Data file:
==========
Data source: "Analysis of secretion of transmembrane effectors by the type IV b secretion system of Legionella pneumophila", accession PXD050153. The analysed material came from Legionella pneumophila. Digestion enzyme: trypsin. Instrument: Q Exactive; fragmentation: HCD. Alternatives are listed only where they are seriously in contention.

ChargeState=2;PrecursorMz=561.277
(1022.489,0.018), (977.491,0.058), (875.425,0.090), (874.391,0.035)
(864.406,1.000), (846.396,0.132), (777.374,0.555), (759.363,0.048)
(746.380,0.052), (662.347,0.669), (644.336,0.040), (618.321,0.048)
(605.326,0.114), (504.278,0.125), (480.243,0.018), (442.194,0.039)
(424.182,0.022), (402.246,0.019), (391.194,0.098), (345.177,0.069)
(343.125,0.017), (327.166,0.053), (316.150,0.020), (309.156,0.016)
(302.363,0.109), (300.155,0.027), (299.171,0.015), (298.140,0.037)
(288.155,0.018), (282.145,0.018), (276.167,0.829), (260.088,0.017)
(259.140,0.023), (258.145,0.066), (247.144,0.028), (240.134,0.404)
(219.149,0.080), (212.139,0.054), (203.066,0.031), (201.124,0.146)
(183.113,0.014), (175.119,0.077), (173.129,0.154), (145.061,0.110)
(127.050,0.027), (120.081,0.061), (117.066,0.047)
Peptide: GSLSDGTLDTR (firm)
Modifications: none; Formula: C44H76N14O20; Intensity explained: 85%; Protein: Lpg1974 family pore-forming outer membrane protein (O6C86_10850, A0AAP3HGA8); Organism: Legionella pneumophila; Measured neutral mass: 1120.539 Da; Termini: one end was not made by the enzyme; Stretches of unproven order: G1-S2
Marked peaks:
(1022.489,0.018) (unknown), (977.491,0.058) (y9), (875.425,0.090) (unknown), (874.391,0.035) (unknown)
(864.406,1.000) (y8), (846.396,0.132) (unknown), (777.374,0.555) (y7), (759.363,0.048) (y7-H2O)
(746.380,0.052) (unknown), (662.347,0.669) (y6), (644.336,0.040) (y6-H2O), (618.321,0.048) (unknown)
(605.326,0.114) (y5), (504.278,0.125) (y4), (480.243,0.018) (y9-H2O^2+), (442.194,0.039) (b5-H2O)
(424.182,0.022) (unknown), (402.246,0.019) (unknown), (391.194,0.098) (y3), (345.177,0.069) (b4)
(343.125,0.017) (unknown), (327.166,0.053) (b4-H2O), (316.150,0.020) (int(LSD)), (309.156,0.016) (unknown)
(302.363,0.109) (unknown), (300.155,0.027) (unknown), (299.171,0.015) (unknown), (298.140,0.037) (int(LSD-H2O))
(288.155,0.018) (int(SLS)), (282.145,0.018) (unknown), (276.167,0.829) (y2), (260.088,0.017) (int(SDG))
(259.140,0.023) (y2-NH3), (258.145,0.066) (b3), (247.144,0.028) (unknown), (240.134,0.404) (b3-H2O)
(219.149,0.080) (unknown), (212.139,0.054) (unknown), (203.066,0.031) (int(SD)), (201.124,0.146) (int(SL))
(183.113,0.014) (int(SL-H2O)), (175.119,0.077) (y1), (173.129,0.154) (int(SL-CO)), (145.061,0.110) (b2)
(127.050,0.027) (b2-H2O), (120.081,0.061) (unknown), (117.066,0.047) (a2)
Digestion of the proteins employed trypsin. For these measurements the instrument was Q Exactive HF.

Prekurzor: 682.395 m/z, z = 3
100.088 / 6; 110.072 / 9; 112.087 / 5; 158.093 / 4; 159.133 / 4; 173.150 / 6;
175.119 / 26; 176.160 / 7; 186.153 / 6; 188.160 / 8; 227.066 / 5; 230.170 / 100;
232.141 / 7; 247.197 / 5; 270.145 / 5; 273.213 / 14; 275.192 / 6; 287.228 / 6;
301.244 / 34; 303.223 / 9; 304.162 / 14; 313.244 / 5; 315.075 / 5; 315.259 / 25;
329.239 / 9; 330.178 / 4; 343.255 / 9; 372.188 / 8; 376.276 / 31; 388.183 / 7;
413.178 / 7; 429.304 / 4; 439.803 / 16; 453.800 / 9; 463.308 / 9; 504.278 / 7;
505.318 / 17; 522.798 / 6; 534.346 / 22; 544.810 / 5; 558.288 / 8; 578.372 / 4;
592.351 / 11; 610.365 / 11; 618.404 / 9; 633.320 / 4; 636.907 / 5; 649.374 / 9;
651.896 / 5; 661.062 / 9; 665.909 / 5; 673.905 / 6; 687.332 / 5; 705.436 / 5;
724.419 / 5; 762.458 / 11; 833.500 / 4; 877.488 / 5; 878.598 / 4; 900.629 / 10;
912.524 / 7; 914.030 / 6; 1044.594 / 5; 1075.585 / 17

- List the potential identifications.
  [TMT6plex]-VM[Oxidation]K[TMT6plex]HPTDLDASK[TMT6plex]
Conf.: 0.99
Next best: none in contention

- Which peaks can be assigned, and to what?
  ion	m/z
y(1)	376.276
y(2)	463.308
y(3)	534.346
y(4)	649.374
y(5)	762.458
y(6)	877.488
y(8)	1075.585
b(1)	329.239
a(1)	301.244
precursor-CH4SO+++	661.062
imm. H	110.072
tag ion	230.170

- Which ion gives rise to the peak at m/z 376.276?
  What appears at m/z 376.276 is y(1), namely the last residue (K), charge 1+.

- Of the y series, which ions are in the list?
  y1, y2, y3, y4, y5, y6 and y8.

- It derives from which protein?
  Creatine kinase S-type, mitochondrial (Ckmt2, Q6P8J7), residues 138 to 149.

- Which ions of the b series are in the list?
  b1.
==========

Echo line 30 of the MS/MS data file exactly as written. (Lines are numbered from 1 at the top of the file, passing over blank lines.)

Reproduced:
Digestion of the proteins employed trypsin. For these measurements the instrument was Q Exactive HF.